What is the role of corporate monitorships? Is a corporate monitorship to be feared if your company is in the middle of a Foreign Corrupt Practices Act (FCPA)? Can a monitor be used in a manner other than post-settlement, such as in a pro-active manner to help forestall a government enforcement action, fine or penalty? If your company is in the market for a monitor what are some of the indicia you should consider? Finally there are lots of rumors about the alleged exorbitant costs of monitorship? Is this an urban myth or is it based on facts? If the former, what can a company do to protect itself. I will explore these and many other questions in a new podcast series I am putting on sponsored by Affiliated Monitors, Inc. (AMI).

In this five-part podcast series, I am exploring the role of corporate monitorships in compliance and some of the key issues which companies and compliance professionals may face in dealing with monitors. I am joined in this exploration by Vincent DiCianni, founder and President of AMI and Eric Feldman, Senior Vice President and Managing Director of Corporate Ethics and Compliance Programs for AMI. Today, we consider what is a corporate monitorship?

DiCianni explained that most generally, a corporate monitorship is “an individual or team of individuals that are independent of an entity that is subject to the monitoring group bring a level of expertise perhaps in that subject matter that has to be overseen.” The person or group would have the ability bring a level of expertise, training and learning to any task where a true independent is needed to assess the validity of the required criteria, as that criteria is defined in the four corners of the relevant document. In the FCPA world that could be a Deferred Prosecution Agreement (DPA), Non-Prosecution Agreement (NPA) or other document.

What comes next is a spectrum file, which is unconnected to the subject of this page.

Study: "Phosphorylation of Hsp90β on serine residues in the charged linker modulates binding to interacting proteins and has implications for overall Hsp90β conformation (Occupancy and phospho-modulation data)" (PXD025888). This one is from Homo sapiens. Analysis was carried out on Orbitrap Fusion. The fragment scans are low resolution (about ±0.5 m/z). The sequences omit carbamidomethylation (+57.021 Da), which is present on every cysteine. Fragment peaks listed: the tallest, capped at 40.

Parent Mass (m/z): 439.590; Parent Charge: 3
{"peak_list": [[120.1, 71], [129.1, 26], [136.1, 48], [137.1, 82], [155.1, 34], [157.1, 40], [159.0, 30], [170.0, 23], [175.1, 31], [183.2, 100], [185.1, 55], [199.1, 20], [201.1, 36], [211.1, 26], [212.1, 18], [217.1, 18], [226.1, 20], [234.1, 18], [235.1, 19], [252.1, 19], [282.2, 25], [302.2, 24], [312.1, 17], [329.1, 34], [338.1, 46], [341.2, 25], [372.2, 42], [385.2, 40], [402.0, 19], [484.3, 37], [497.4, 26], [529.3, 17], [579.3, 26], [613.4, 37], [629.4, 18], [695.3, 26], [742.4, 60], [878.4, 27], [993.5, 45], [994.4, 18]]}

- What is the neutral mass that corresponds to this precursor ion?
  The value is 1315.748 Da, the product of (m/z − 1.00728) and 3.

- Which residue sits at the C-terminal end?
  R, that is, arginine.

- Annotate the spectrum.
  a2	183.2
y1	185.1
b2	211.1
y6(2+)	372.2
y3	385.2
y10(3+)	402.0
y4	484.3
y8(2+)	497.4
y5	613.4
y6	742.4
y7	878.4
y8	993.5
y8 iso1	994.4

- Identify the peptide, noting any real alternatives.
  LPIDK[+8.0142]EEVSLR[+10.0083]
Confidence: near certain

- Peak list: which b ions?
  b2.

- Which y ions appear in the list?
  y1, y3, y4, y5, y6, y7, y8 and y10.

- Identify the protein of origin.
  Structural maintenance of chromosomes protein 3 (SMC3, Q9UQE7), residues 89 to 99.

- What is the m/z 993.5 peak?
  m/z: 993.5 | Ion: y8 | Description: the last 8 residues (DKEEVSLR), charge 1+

Monitors generally report to an oversight agency or regulator but work with a company or individual. The cost of the monitorship is borne by the company being overseen. It is a unique model that has been created where an unrelated, independent private person or entity who is still being overseen by a government agency or regulator monitoring a company but with specific terms for that third party. It is spelled out in the settlement documents which for the basis of the monitorship.

Another key for a successful corporate monitorship is in the area of subject matter expertise. Obviously first-rate knowledge of compliance and ethics is critical but as monitoring is used across multiple industries and businesses, a wider variety of technical experience is required. Monitors have been used in health care, financial services, police department just to name a few. A wide variety of subject matter experts may be needed to be a part of the monitorship team to successfully complete the assignment.

For more information on how an independent monitor can help improve your company’s ethics and compliance program, visit our sponsor Affiliated Monitors at www.affiliatedmonitors.com.